Saudi Aramco: IPO threatens to aggravate world plastics’ overload
Saudi Arabia’s anticipated Aramco initial public offering – valued at $1.5 trillion – is fully subscribed thanks to domestic demand, which has been fuelled by increased lending lines from Saudi banks to Saudi citizens, so they can increase share purchases. But Aramco’s forecast oil production may turn out to be over-optimistic, as demand for fossil fuels comes under increasing global scrutiny and negative reaction to plastic pollution drives down demand.
Saudi produces about 10% of the world’s oil. While it holds the largest crude reserves globally with a low carbon extraction footprint, the problem is what happens once the oil is out of the ground where it then fuels plastic pollution and GHG emissions.
Betting on Plastics Growth
Aramco’s IPO with its Saudi Basic Industries Corporation (SABIC) purchase means that Aramco is betting on an expanding plastics’ future to grow its revenue and maintain its dominant market position from oil production to plastics manufacturing.
Aramco’s petrochemical business has a large exposure to the production of chemicals fundamental to plastics production. Earlier this year, Aramco agreed to purchase a 70% stake in SABIC from the Kingdom’s sovereign wealth fund for $69.1 billion. SABIC is the largest public company in the Middle East. It is a diversified manufacturing company, active in petrochemicals, chemicals, industrial polymers, fertilizers, and metals.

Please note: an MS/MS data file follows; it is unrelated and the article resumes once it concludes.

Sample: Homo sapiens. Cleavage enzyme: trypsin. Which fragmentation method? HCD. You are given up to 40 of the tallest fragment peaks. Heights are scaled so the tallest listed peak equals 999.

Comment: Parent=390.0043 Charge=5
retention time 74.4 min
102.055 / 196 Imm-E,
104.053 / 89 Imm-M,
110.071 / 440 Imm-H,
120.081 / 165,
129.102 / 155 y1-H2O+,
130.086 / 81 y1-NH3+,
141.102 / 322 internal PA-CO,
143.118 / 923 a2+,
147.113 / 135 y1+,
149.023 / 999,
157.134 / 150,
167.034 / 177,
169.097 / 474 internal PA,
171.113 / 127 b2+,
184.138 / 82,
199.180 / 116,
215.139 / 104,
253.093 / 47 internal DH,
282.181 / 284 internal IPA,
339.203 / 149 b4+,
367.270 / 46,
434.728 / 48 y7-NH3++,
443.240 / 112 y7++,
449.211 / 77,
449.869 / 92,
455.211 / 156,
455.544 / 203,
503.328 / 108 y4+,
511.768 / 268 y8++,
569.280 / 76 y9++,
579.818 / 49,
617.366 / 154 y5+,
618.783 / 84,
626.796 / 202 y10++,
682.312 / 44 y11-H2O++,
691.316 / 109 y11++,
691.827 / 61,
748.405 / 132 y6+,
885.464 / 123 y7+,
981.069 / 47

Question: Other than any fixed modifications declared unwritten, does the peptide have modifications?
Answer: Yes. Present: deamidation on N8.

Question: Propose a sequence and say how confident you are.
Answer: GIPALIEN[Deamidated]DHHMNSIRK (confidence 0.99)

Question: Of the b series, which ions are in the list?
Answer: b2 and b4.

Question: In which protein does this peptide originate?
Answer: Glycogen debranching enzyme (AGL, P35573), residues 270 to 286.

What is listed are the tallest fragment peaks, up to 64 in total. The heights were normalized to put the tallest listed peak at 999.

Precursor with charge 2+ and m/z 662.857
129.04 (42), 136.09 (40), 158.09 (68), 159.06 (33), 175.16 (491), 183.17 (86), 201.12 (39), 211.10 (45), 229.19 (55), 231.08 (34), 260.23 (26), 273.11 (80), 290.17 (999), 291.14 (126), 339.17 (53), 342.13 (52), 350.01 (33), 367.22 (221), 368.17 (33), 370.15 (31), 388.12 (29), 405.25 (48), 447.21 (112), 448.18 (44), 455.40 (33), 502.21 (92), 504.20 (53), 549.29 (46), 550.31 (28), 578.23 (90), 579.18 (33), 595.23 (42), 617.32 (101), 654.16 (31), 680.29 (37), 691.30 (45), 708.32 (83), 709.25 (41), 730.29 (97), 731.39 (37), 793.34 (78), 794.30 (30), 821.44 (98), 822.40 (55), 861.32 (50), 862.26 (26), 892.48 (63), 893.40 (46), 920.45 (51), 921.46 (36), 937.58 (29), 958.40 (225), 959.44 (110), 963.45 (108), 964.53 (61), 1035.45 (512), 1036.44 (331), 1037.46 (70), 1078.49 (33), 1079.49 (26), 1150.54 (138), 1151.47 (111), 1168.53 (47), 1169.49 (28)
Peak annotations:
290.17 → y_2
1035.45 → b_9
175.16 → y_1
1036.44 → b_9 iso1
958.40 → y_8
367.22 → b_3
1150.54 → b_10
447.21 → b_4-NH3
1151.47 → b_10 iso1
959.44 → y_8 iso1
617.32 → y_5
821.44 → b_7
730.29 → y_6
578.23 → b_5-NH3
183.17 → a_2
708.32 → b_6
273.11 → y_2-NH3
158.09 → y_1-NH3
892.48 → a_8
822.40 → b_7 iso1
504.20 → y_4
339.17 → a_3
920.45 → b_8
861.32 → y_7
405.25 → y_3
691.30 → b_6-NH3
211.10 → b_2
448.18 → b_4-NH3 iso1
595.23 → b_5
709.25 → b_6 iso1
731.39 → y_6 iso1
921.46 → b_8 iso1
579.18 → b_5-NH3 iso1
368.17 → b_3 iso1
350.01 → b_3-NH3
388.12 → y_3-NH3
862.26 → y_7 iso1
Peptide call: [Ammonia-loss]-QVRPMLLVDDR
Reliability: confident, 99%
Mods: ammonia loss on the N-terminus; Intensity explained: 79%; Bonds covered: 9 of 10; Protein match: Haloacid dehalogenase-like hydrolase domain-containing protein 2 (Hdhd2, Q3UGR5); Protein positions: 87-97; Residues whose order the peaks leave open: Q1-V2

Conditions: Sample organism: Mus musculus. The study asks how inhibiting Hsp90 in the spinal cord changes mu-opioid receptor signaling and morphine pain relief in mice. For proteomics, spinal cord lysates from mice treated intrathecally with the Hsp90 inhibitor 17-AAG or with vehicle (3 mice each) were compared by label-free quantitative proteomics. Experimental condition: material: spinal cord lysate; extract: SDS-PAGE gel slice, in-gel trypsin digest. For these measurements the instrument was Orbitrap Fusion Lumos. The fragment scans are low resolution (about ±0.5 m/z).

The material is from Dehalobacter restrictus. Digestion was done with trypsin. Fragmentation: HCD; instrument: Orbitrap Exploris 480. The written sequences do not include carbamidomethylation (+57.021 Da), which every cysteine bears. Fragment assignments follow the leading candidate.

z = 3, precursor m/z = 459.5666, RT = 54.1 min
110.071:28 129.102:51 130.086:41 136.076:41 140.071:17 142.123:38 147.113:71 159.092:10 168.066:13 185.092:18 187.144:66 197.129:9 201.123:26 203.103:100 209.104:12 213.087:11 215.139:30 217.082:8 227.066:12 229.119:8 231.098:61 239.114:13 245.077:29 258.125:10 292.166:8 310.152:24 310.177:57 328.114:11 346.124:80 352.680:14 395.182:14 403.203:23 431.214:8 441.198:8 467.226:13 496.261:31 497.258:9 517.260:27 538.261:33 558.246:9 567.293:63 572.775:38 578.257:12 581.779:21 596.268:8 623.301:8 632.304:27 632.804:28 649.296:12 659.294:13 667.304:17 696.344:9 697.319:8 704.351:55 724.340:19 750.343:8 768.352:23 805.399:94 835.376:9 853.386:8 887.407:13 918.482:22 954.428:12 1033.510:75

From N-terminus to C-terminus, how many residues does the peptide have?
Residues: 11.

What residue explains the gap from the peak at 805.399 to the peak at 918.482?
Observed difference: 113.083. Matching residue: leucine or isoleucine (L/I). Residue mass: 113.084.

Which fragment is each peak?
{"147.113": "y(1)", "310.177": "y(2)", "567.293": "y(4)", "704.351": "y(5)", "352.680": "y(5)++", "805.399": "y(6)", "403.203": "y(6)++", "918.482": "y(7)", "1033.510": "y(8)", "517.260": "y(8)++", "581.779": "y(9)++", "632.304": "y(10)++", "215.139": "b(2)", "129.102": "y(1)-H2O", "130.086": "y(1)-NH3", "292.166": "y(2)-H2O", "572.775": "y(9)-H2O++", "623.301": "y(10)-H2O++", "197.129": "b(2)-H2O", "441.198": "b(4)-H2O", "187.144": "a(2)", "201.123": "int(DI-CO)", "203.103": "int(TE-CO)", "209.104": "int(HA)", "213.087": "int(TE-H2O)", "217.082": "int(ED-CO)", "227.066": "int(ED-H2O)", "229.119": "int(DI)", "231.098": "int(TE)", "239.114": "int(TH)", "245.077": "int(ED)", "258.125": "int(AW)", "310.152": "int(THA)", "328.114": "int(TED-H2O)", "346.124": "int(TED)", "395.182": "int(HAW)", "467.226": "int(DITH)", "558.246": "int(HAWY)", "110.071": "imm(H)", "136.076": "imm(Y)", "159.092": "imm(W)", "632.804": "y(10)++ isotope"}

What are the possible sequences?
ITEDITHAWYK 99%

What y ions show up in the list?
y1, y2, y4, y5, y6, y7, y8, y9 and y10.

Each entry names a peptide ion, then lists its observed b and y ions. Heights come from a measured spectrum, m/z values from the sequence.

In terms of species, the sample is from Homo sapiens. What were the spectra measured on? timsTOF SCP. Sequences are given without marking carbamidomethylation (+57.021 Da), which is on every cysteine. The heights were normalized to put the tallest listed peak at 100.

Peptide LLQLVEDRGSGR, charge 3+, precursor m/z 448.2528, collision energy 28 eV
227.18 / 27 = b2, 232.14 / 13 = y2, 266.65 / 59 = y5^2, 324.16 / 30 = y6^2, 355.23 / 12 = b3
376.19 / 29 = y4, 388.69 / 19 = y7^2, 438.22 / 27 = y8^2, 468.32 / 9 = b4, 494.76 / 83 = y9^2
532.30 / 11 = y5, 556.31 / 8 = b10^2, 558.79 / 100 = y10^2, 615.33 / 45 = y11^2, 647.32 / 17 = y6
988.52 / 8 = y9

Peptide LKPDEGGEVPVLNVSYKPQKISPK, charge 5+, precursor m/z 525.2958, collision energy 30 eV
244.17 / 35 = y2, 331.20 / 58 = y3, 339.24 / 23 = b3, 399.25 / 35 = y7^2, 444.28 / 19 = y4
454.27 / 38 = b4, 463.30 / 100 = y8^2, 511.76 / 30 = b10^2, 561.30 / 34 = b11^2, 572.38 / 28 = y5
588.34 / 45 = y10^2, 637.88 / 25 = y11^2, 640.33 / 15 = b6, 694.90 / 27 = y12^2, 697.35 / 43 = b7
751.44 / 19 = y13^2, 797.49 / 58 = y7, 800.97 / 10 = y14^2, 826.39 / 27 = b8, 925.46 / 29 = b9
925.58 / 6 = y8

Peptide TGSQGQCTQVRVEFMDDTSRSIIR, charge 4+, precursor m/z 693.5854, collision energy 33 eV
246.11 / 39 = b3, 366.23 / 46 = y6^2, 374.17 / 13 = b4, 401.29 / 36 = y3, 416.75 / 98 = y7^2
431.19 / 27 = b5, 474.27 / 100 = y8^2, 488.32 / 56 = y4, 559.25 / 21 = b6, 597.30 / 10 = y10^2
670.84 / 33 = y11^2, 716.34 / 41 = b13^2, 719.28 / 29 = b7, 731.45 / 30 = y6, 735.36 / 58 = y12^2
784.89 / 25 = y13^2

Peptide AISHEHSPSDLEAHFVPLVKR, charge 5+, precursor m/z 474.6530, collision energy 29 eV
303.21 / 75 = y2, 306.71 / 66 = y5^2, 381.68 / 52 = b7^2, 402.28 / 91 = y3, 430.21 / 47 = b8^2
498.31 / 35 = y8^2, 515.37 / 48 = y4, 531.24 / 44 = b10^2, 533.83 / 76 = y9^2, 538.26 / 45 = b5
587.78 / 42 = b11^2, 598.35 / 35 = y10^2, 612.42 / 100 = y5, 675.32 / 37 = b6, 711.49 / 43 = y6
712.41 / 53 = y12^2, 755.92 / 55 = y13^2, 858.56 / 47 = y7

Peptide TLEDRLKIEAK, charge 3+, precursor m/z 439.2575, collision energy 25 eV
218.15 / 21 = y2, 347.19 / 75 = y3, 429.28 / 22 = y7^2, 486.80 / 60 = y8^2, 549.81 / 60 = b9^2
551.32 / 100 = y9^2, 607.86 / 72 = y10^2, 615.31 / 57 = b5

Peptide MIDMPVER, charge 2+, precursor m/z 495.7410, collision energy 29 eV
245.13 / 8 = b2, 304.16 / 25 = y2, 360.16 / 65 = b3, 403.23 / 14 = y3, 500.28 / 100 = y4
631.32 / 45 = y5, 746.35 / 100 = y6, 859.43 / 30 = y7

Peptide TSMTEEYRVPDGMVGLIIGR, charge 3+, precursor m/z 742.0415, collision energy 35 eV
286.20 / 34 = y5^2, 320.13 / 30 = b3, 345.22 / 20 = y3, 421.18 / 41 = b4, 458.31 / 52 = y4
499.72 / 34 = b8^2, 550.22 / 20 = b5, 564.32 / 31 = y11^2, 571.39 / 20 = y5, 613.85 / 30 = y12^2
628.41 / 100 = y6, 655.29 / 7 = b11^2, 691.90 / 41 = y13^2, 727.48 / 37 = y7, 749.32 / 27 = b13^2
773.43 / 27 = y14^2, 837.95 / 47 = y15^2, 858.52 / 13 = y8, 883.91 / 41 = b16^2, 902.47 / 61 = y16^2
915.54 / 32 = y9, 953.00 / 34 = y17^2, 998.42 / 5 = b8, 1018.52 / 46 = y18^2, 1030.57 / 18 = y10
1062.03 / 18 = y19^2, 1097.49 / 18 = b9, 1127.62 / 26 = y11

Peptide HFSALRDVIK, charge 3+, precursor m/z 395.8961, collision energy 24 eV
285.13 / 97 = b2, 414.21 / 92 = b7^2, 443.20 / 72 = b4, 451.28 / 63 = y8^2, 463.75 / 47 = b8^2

With the SABIC acquisition, Aramco would operate a vertically integrated plastics business active in over 50 countries. Aramco would then have the largest ethylene company – a key plastics feedstock – and a top four global polyethylene company – which uses ethylene to produce single-use plastics – (Aramco prospectus, p. xxxvi).
But Aramco is facing problems on two fronts. Plastics competition is stiff. In the U.S. alone, there is at least $179 billion invested in 294 projects involved in polyethylene plastics production. At the beginning of 2019, 41% of these projects were in the planning or early construction phase.
At the same time, global plastics demand is facing strong headwinds. More than 200 corporations globally have made commitments to reduce single-use plastics. For example, Unilever has pledged to reduce its virgin plastics use 50% by 2025.
So the question is, can the world really absorb another boost to plastics production and if not, what effect will that have on Aramco’s IPO investment?